As I sit home on a Saturday night, just a few days after the verdict in the Boston Marathon bombing trial, I am thinking about all that has happened over the last two years. You see, this coming Wednesday is 15 April. Besides being tax day, it also marks the two-year anniversary since two evil brothers exploded bombs at the finish line of the 2013 Boston Marathon. I have never shown these two losers the respect of mentioning their names, and I do not plan to change that here. That beautiful afternoon on Boylston Street in Boston, the explosions killed three innocent people (29-year-old Krystle Campbell, 23-year-old Lingzi Lu and 8-year-old Martin Richard) and injured over 260 others. A few days later, they killed Sean Collier, a 27-year-old MIT police officer. During an extensive manhunt, one of the terrorists was killed and the other was eventually captured. It took two years, but the trial for the other terrorist concluded last week with guilty verdicts for all thirty counts. Seventeen of those counts could carry the death penalty when the penalty phase starts next week. Personally, I hope he gets the absolute maximum penalty possible. In fact, I want him to get the death penalty on all seventeen counts where it is a possibility.
You may wonder why I feel so strongly about this. For those that do not know, I was running the race that day and wrote about it here. In fact, had I not had a minor leg issue around mile 22 or 23, I likely would have been at the finish line at the time of the explosions. Instead, the Boston police stopped us about a half mile from the finish. My friend Jack was also running the marathon that day and was just a little ways behind me. The biggest concern I had after learning about the explosions was that Jack’s wife, Barbara, was in the grandstands at the finish line. You can imagine my relief to find out that she was okay despite being right across the street from one of the bombs.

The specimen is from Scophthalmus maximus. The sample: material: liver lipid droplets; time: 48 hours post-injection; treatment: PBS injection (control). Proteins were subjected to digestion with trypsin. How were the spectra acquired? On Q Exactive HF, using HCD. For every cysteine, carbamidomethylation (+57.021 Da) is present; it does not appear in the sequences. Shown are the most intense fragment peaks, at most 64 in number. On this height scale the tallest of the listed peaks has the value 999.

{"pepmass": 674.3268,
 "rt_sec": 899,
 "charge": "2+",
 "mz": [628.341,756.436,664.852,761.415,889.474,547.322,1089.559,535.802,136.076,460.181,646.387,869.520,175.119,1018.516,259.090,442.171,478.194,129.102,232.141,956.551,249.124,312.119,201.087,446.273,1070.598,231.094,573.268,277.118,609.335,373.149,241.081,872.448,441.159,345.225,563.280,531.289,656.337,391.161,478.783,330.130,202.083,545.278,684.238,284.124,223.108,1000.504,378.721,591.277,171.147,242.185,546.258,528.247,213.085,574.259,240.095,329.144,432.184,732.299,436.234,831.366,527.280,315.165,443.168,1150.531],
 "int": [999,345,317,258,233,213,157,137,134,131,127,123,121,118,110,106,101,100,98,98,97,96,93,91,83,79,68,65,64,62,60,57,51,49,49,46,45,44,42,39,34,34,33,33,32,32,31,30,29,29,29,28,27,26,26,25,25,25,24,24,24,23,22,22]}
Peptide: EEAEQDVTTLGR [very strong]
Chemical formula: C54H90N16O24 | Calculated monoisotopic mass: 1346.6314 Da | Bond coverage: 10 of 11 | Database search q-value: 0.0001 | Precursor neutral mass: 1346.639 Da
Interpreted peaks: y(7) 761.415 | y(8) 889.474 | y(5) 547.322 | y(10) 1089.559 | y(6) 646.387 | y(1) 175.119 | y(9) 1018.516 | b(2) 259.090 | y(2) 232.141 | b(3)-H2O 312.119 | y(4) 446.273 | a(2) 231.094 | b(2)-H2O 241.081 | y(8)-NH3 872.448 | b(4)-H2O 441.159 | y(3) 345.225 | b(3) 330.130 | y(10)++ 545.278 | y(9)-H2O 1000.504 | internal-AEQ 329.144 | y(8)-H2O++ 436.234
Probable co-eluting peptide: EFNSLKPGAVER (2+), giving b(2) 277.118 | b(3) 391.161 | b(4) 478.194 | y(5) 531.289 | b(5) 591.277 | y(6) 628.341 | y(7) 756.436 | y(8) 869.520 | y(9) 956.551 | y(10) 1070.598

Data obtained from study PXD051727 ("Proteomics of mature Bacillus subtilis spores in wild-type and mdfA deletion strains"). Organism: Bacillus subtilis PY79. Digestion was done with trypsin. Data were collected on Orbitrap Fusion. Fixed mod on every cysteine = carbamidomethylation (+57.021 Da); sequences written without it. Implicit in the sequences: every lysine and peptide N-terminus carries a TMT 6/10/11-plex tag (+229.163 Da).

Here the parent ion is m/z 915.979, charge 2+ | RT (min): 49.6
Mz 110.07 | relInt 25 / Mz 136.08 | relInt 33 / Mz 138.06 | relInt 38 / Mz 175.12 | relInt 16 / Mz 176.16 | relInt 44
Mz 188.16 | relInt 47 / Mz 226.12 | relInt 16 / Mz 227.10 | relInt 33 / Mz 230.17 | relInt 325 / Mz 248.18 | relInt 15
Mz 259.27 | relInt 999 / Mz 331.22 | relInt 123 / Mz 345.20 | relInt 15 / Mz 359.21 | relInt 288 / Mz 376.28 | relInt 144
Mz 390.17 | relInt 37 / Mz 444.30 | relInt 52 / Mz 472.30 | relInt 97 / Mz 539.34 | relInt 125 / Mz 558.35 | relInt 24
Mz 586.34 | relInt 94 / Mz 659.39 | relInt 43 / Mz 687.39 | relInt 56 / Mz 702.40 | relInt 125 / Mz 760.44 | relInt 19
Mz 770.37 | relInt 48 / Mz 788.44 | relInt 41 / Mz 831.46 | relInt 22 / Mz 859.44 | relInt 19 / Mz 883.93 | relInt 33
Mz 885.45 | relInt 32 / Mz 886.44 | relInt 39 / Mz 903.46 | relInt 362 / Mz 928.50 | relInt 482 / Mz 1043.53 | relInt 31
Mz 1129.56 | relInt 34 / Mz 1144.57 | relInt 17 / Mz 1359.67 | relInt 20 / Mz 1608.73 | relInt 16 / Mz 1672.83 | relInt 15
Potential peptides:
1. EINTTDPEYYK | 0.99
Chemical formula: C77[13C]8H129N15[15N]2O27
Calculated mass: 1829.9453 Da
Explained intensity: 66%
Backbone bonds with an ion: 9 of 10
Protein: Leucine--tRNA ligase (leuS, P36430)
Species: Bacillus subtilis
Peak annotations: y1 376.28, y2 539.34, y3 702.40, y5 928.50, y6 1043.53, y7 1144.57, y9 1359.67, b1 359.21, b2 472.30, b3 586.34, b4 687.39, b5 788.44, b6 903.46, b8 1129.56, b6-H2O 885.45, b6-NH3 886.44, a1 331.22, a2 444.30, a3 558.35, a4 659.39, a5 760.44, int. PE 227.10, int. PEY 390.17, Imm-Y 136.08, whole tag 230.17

As I heard about the verdict, my first reaction was one of satisfaction that justice might finally be served. Of course, I hope the penalty phase delivers an appropriate sentence for the heinous nature of the crimes. The more I thought about it, some of the emotions from that day returned. I found myself thinking a lot about Krystle, Lingzi, Martin and Sean. Three of these victims were just watching friends and family finish the most prestigious marathon in the world. It was supposed to be a time of celebration. Instead, a senseless act took them away from their friends and family in a horrific fashion. There were an estimated 264 other victims that day, all of whom found their lives forever changed. There were numerous stories like the one about Celeste Corcoran who lost both legs below the knees and her daughter Sydney that was also severely injured. Sisters Nicole Gross, who had her left leg broken and right ankle fractured, and Erika Brannock, whose leg had to be amputated, were at the finish to watch their mother, Carol Downing, complete the 26.2-mile course. Eleven-year-old Aaron Hern was there with his dad, Alan, and little sister, Abby, to cheer on his mom, Katherine, in her first Boston Marathon. He suffered significant injuries that landed him in the ICU. Newlyweds Patrick and Jessica Downes both lost their left leg below the knee and Jessica was in danger of losing her remaining foot. There are so many more stories like this. These are the people that should be remembered. These are the people I choose to honor, not the loser that was put on trial. You see, these people exemplify the power of the human spirit. These people show that the terrorists will not ultimately win.
I also choose to remember the 2014 Boston Marathon. The feeling in the city the next year was much different. It felt like there was still a sense of mourning over what had happened the year before. At the same time, there was a muted excitement during the weekend. You could see the steely resolve of the runners as they walked around the expo. It was like we all knew the significance of what would happen on Monday. The anticipation brimming over by the time the race started. In a normal year, there would be around 27,000 runners lining up to start the marathon in Hopkinton spread out over three waves. Last year, there was such an interest in running the marathon that the Boston Athletic Association added a fourth wave which brought the number of runners up to 36,000.